Today we’re looking at the question “Is Ethanol Bad For My Bike?”. This is a topic that comes up often among new riders, and veterans too! If you ride up to just about any gas station pump in the US, you’ll see a sticker noting that the gas in that pump contains ethanol. It’s all around you, but most people don’t know much about ethanol.
What is Fuel Ethanol?
Ethanol is a simple alcohol. It’s the same stuff that’s in vodka and every other alcoholic drink, and it’s made the same way. By fermenting biomass, which in this case is usually corn. The main difference is when it’s made for use in fuel, the refineries put some extra chemicals in it to make it poisonous and unfit for human consumption.
Ethanol as a fuel has a long history in America. When Henry Ford was building the first Model T engines, they were designed to run on Ethanol (like Moonshine), kerosene, or gasoline because gasoline was not commonly available everywhere in 1908. Farmers could produce ethanol cheaply & quickly, though! 
Today, around 97% of the gasoline pumped in America has ethanol in it. The exact amount varies depending on the climate, but around 10% ethanol is average in most states.
Why is it in our Gas?
Ethanol is used as an oxygenating agent in Gasoline. Before Ethanol was mandated by the US government for this purpose in the 1990’s, we used a chemical called Methyl tert-butyl ether (MTBE) from the 1980’s to the point it was totally phased out in the early 2000’s. MTBE was toxic and hard to clean up when spilled, so groundwater contamination from storage tanks became a real problem. Ethanol is a more environmentally friendly alternative that performs the same function.
While ethanol has more oxygen and octane than regular gasoline per gallon, it has less energy density. E100 (pure ethanol) has 76,100 BTU per gallon, compared to 114,000 BTU per gallon of gasoline. For an E10 blend, we get about 111,836 BTU per gallon. Basically, this means you lose about 2% of your MPG going from pure Gasoline to an E10 blend. This isn’t a huge amount. Your tires being a few PSI low will have the same effect.
We mentioned before that Ethanol is used as an oxygenating agent. Oxygenated fuels allow for more oxygen to be added to the engine — this creates a larger amount of heat energy inside each cylinder. That heat leads to a much better burn rate that is more efficient, resulting in more potential horsepower and fewer harmful emissions due to a more complete burn of the hydrocarbons (fuel) in the engine. A little boost in Horsepower is always a good thing, right? These fuels generate their power on the low to mid-range of the power curve and will give an engine a bump in the amount of torque it produces.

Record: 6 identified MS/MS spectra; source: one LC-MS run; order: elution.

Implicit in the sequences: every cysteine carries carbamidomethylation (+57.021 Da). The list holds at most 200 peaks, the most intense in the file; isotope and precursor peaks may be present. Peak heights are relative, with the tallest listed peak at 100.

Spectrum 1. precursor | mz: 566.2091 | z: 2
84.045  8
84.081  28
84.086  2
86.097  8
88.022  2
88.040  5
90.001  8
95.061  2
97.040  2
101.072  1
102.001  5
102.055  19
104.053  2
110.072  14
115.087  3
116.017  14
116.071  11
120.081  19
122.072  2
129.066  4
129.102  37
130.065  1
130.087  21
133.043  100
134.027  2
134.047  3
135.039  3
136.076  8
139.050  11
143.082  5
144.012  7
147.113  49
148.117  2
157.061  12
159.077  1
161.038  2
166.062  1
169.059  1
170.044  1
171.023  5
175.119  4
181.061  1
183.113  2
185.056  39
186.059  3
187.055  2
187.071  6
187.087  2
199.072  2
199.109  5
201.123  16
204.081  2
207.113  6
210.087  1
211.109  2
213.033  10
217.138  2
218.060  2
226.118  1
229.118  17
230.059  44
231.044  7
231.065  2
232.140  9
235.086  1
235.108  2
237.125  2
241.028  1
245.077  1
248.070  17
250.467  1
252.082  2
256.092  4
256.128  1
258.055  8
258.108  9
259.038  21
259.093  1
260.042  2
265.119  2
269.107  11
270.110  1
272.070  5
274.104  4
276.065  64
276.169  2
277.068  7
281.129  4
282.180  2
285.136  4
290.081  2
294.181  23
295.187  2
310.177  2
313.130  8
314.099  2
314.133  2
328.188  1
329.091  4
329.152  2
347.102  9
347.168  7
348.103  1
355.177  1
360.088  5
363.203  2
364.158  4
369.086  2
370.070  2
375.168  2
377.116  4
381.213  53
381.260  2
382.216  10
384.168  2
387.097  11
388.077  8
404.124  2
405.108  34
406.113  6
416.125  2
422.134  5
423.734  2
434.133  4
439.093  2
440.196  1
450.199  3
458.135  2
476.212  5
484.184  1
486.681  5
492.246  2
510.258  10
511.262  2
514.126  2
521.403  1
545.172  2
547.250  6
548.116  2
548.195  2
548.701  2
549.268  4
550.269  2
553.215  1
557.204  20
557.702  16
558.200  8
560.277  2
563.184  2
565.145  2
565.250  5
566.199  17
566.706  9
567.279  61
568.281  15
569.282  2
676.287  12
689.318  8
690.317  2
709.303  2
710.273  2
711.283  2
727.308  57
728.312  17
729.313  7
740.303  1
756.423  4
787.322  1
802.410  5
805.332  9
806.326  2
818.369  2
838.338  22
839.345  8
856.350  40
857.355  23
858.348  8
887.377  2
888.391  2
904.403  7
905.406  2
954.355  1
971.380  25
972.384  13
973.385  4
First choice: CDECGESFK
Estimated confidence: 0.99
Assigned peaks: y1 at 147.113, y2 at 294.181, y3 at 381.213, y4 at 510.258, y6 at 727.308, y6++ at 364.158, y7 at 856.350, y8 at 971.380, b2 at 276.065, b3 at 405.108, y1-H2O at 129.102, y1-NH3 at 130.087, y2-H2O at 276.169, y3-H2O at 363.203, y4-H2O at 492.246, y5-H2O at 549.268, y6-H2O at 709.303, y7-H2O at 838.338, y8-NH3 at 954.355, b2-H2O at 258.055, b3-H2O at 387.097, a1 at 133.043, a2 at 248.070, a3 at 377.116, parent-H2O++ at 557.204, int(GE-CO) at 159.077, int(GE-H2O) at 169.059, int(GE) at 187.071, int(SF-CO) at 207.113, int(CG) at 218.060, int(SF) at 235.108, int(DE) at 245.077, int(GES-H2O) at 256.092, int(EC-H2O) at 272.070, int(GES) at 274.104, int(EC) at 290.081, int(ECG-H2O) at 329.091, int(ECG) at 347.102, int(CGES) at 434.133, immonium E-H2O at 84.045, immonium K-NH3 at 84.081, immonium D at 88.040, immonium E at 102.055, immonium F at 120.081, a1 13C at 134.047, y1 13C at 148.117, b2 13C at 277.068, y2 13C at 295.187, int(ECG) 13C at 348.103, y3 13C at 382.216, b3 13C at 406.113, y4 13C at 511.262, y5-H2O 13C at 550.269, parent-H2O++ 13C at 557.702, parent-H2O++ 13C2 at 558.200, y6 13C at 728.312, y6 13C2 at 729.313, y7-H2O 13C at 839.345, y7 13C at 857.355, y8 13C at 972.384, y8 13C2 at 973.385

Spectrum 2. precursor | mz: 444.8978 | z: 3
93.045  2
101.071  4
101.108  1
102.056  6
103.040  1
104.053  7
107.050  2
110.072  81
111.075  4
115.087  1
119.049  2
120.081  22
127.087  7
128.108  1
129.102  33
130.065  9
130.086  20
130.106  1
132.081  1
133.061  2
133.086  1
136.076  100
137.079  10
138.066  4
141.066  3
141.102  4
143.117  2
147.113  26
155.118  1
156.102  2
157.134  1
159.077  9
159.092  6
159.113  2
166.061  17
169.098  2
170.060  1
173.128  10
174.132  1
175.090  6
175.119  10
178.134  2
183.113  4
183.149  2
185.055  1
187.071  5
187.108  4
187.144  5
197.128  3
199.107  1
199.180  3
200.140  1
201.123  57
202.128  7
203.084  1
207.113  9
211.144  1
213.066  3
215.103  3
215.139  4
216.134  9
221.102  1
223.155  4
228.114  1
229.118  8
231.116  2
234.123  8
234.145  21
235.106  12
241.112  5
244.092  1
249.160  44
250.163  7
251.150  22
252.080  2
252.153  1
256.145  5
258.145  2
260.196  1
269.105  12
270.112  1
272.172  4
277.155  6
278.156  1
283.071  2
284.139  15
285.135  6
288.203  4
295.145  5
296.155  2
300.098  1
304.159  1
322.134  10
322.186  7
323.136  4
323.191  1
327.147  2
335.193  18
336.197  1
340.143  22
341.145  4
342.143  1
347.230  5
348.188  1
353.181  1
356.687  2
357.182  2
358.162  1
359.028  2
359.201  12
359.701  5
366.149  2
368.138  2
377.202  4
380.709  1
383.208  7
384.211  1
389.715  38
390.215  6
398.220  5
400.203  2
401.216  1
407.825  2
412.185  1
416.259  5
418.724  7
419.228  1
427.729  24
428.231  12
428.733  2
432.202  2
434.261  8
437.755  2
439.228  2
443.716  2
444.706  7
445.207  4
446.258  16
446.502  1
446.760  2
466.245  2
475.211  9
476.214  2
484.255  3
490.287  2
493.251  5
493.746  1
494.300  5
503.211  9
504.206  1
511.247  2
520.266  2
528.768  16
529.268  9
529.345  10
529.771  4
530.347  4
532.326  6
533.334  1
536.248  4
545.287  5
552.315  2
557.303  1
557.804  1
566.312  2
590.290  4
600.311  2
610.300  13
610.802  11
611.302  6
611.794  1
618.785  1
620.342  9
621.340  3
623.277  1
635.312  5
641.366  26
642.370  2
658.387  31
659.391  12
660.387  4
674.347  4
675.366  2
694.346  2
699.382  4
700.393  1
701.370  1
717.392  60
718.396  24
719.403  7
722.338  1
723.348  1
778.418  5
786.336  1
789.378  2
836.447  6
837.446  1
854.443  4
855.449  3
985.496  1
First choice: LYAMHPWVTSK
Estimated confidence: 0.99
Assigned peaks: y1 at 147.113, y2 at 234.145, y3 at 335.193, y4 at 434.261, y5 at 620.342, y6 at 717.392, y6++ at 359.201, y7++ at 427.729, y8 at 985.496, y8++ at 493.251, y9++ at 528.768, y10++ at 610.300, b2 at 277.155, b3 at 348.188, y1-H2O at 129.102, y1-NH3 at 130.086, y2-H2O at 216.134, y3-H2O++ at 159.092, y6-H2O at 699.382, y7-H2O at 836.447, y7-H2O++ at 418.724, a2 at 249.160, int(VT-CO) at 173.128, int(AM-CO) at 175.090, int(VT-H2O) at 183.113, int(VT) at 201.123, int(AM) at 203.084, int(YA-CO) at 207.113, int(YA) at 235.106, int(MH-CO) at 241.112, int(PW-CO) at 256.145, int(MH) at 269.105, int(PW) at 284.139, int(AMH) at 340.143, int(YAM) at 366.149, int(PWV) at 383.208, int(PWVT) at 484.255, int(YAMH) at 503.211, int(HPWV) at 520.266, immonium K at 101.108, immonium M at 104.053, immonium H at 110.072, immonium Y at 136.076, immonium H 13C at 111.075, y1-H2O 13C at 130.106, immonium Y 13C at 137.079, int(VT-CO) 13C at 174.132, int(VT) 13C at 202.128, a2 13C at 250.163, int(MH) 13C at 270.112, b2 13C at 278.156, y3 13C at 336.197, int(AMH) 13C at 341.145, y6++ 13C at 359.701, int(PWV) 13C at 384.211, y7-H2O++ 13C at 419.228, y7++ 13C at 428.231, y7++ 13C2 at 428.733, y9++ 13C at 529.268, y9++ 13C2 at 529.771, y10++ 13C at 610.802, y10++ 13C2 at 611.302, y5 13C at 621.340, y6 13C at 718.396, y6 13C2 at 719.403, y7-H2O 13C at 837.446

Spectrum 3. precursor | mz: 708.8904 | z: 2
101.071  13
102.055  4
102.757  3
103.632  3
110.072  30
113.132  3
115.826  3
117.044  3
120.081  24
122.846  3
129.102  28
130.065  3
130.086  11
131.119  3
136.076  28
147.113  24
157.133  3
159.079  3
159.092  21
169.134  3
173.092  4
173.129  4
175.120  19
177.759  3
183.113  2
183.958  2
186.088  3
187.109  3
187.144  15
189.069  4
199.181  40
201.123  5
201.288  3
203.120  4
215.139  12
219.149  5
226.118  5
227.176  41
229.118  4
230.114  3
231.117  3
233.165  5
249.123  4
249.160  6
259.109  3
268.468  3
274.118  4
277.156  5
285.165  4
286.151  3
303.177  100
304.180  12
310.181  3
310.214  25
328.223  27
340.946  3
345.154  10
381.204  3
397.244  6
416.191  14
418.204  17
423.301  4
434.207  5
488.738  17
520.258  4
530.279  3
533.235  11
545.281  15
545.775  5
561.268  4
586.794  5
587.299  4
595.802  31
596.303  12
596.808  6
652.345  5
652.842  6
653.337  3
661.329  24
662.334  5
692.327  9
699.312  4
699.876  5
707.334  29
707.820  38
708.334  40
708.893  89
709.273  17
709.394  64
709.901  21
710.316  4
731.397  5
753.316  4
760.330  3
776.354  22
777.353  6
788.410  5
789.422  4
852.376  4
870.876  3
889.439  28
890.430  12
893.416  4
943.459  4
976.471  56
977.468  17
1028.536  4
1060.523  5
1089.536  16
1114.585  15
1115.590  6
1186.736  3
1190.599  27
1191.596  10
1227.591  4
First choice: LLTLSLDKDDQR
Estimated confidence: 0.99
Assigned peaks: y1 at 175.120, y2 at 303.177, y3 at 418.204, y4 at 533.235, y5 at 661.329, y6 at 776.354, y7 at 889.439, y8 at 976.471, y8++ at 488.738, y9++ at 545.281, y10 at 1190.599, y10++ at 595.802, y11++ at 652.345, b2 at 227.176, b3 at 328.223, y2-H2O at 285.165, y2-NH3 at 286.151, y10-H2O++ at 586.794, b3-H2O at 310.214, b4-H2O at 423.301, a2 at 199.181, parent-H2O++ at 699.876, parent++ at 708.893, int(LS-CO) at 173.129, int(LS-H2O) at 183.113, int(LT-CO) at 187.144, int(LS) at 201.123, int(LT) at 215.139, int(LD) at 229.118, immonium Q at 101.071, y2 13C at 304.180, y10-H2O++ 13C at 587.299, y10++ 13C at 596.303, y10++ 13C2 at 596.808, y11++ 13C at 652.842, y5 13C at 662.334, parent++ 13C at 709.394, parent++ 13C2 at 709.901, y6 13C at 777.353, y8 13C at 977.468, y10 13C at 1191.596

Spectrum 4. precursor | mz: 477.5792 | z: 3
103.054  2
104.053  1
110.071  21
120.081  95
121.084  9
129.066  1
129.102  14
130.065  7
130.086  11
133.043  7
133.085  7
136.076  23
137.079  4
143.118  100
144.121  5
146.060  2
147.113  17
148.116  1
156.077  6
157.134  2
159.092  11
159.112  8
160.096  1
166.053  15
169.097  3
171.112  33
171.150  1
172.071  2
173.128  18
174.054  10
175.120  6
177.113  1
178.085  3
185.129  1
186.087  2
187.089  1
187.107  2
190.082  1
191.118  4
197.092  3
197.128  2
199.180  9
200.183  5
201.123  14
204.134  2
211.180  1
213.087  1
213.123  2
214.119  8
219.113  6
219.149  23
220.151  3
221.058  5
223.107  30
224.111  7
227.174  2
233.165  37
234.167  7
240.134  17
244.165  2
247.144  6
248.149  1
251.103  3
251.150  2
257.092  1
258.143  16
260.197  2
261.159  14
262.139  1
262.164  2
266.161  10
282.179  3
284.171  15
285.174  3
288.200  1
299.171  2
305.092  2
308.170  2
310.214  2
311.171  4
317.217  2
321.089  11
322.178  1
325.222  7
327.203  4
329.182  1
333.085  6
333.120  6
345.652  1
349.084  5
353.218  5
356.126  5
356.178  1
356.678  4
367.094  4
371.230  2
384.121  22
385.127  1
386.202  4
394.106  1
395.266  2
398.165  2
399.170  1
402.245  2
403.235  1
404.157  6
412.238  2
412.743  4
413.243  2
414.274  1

Why is Ethanol “Bad”?
As we mentioned earlier, your bike will see about a 2% drop in MPG when running on an E10 blend vs. pure, unoxygenated gasoline. If you want to squeeze every possible mile out of a tank of gas, this may be a problem. However, with that 2% drop in MPG comes a little bump in HP/TQ and fewer emissions.
Another down side is ethanol attracts, emulsifies, and holds water (moisture). This moisture content can lead to corrosion in your hard fuel system components. (gas tank, carburetor, fuel pump, injector internals, etc.) One way to combat this is to use a fuel stabilizer, like Sta-Bil Marine, to create a barrier between your fuel and the atmosphere. If you ride regularly, corrosion with e10 isn’t much of an issue. This is because the moisture winds up getting burned in the engine as it accumulates. If you plan to store your bike for awhile, or don’t ride a lot, this may be a problem. It’s best to either drain the fuel system completely between rides, or fill it to the brim with pure, unoxygenated gas treated with a fuel stabilizer.
Another problem with ethanol, specifically with vintage and collector motorcycles, is it will degrade old-school plain rubber hoses and seals. If your bike is newer (made past y2k), the hoses and seals are probably NBR (ntitrile) rubber, which is generally e10-e15 safe. If it’s older, and not a collector piece, you can get NBR fuel lines & o-rings at basically any auto parts store. Want peace of mind? Look into using Viton fuel system components wherever possible. Viton is E85 safe. (Nitrile vs Viton) We’re working on developing Viton Harley CV Carb seals & diaphragms, so keep an eye out for those.